The generational question
PRESIDENT Goodluck Jonathan’s recent declaration that his generation has failed Nigerians would ordinarily have been dismissed as an election campaign punch line against his political opponent. But when interpreted within the context of an earlier event, where he accused elderly Nigerians of being the cause of Nigeria’s troubles owing to their misguided utterances and indecorous comportment, the president’s remark is indeed very weighty. Therefore, it calls for careful evaluation because of its timely relevance and its import for the future leadership of this country.
The remark, which was made in Lagos at the flagging off of his re-election campaign, stated inter alia: “I believe that the young Nigerians are the future. We (referring to his generation of leaders) are finished. We believe that the youths will be the ones that will take us to the moon. My generation has failed because we could not take Nigeria to the moon… I don’t want to address old people like me because we are spent already.” Harbouring the same sentiment, the president had stated on an earlier occasion that, “Anything that old people like us are involved in, it is always problems”.
Whether he was speaking in metaphor when he made reference to Nigeria of being taken to the moon, or he was building a new political bloc with the youth, the substance in the president’s speech is that he has cast aspersions on his and older generations of Nigerians for their cluelessness about the way to lead Nigeria aright.
It is gratifying that the president is the one passing such judgment on his generation, and that he is the one placating young people to put on the mantle of leadership. There may be some elements of truth in the president’s remarks, after all his generation might have been the last beneficiary of quality education. Perhaps, too, that generation and older ones might have witnessed an appreciable culture of civility and political consciousness before the military wreaked havoc on the polity.
From a sober outlook, this gesture seems a meek and sincere expression of incapacitation. But a mea culpa posture is not enough if Nigeria is to evolve from this culture of yawning inanities and take its pride of place in Africa and in world affairs. Besides, this is a very grave self-indictment that calls to question the capacity of even the president or older generation of politicians to mend the mess the country has been put through, let alone any transformation.
If the president claims that old persons, senior citizens are the cause of Nigeria’s problem, if it is granted that his generation has failed, then on which generation should Nigerians depend for their political destiny? Is it the generation that succeeds two failed generations? Is it a generation that has been cut off from meaningful participation in the running of national affairs by the greed and primordial interests of the president’s generation? Is it this generation onto whom no values seem to have been passed by older generations? A generation that has been abused, demoralised, instrumentalised, onto whom has not been bequeathed any moral armament to tackle corruption and insecurity?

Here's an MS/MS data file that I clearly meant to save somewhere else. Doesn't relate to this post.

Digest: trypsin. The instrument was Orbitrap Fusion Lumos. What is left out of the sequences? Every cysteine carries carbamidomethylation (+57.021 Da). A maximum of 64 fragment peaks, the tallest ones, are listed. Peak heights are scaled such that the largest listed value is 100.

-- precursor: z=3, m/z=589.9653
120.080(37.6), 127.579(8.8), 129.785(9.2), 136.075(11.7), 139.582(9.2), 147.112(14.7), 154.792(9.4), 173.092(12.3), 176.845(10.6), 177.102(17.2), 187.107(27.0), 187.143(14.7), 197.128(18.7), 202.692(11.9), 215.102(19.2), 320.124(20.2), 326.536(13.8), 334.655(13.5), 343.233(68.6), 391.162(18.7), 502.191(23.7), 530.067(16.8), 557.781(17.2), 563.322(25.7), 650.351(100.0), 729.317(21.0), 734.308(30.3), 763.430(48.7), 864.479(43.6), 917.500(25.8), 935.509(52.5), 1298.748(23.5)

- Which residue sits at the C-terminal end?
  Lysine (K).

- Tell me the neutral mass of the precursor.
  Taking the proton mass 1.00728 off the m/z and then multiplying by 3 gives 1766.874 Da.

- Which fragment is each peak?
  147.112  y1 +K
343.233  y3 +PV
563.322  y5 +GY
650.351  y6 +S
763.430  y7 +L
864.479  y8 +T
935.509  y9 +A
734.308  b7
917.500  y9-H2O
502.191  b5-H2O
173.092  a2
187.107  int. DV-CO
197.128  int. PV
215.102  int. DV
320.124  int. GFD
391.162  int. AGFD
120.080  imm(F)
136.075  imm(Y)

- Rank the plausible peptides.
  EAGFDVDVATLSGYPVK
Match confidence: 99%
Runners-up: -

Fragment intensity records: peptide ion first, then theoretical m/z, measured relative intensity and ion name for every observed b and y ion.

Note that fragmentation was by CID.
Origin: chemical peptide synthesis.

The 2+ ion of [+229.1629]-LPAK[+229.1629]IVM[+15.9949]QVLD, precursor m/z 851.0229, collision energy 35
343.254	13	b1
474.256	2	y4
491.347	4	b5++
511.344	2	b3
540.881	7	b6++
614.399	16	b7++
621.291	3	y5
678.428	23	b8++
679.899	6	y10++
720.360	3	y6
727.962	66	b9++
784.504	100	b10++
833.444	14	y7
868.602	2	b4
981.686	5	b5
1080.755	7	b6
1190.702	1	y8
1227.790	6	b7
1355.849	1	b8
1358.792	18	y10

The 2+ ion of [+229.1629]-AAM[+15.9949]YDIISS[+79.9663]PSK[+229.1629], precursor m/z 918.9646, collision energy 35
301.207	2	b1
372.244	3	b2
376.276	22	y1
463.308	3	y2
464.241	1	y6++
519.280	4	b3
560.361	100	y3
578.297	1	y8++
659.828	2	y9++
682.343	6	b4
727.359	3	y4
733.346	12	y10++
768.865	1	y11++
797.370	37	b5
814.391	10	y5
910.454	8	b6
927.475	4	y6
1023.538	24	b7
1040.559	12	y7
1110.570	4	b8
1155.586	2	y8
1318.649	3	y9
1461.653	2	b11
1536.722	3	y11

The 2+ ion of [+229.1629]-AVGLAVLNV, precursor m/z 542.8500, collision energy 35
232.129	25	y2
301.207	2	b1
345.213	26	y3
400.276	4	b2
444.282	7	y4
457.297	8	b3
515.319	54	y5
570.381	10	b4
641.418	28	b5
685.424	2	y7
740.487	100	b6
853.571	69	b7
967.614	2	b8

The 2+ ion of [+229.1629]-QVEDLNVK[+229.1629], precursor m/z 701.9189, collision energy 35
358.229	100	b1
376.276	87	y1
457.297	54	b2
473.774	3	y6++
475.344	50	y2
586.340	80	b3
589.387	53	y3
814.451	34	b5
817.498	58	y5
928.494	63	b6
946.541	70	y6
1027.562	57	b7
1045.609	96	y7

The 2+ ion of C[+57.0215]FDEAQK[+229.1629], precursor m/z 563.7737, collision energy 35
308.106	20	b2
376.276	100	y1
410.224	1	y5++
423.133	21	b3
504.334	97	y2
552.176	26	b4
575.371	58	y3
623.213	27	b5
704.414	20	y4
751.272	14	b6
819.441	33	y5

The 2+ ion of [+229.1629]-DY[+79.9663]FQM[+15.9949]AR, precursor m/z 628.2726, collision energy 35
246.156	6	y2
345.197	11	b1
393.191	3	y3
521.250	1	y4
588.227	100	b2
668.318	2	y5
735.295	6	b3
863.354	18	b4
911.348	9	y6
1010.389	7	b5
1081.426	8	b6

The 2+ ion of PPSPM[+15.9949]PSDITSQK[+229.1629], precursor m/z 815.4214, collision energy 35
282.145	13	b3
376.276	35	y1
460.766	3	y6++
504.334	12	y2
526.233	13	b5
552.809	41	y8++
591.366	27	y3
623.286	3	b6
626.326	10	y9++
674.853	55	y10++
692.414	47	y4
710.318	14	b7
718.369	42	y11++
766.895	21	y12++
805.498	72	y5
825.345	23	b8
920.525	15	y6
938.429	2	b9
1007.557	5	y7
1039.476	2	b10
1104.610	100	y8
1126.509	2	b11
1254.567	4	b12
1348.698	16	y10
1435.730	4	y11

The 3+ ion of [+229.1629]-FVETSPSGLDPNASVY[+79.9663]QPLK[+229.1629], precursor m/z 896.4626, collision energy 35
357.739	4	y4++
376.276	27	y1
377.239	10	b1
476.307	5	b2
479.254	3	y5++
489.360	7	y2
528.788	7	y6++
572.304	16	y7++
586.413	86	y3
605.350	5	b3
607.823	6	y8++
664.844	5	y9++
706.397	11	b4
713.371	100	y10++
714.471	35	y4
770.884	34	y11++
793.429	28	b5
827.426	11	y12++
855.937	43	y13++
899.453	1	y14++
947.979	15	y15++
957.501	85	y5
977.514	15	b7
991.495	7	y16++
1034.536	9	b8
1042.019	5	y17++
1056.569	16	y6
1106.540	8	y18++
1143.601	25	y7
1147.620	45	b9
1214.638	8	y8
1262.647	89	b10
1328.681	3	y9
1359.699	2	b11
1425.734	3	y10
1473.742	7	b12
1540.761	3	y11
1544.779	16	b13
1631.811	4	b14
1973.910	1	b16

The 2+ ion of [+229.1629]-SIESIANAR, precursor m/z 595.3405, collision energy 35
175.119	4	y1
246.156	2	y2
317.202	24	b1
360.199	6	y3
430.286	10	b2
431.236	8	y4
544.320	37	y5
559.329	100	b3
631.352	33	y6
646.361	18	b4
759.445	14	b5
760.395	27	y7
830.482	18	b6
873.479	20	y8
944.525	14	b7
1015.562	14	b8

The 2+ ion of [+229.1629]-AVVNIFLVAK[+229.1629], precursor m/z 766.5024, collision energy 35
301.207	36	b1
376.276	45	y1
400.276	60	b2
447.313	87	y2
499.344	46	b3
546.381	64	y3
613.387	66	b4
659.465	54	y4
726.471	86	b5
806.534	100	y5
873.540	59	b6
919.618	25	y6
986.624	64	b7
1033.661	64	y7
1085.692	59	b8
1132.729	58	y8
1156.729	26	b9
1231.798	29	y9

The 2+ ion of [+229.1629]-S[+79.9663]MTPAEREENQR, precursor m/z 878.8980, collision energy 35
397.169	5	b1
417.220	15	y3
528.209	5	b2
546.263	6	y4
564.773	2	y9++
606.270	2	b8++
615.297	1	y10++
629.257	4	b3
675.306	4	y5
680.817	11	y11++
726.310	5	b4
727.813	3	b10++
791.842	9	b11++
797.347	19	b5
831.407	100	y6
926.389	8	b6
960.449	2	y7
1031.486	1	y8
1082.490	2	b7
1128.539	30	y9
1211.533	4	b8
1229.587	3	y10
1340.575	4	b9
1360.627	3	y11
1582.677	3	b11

If the president claims that his generation and older are already spent, then why is he contesting? What do they have to offer Nigeria in this overly complicated and upbeat world if they are spent horses? What measures have they put in place to ensure that the youth and oncoming generation of leaders ‘take Nigeria to the moon’?
The president might have meant well by his utterance, yet his statement is a defeatist acceptance of the fate befalling Nigeria of the future. Nigerians cannot be enthused by the hackneyed mantra that the youths of today are the leaders of tomorrow, or that they hold the future of this country. This is trite. The more serious questions to ask are: what quality of youth? Which future? As has been made apparent in the course of history, with the passing of one generation to the other, the state of leadership deteriorates in double proportion. When Nigerians thought the country was at its lowest ebb, another generation of leaders perfects the act of decadence with astonishing efficiency.
Besides, the president’s generalisation should not be taken with so much seriousness. Whilst a systemic failure signposts the leadership quotient of his generation, it is also obvious that in this generation are found persons who have turned around the fortunes and prospects of their respective leadership spheres. That the president was not able, and has not been able to harness the talents and qualities of these persons to lift his administration to a commanding height of moral regeneration and socio-economic progress, is a regrettable personal failure.
In line with the spirit of collective responsibility and wholesome development of man and society, it is this newspaper’s conviction that the young and the old are useful for any positive transformation to be effected in society. Age is not a hindrance to socio-economic and political development, just as the ideas of progress are not exclusive to any generation. It depends on the persons in question; which is why the president’s indictment of his generation should be regarded as his personal opinion, even if it seems exciting to young people.
Notwithstanding, today’s youth, in heeding uncritically to the president’s remark, will ignore the older generation to their own peril, for they cannot get the experience they would need to plot their future. In the same vein, the old, who should see themselves as kingmakers, should not straddle the generation divide to become kings themselves, lest they be overwhelmed by the complexity and unfamiliar problems of leading today’s Nigeria, and their energy burnt out before understanding their situation.
In one phrase, their role should be that of selfless mentoring and purposeful succession management, rather than shrewd manipulation for personal aggrandisement.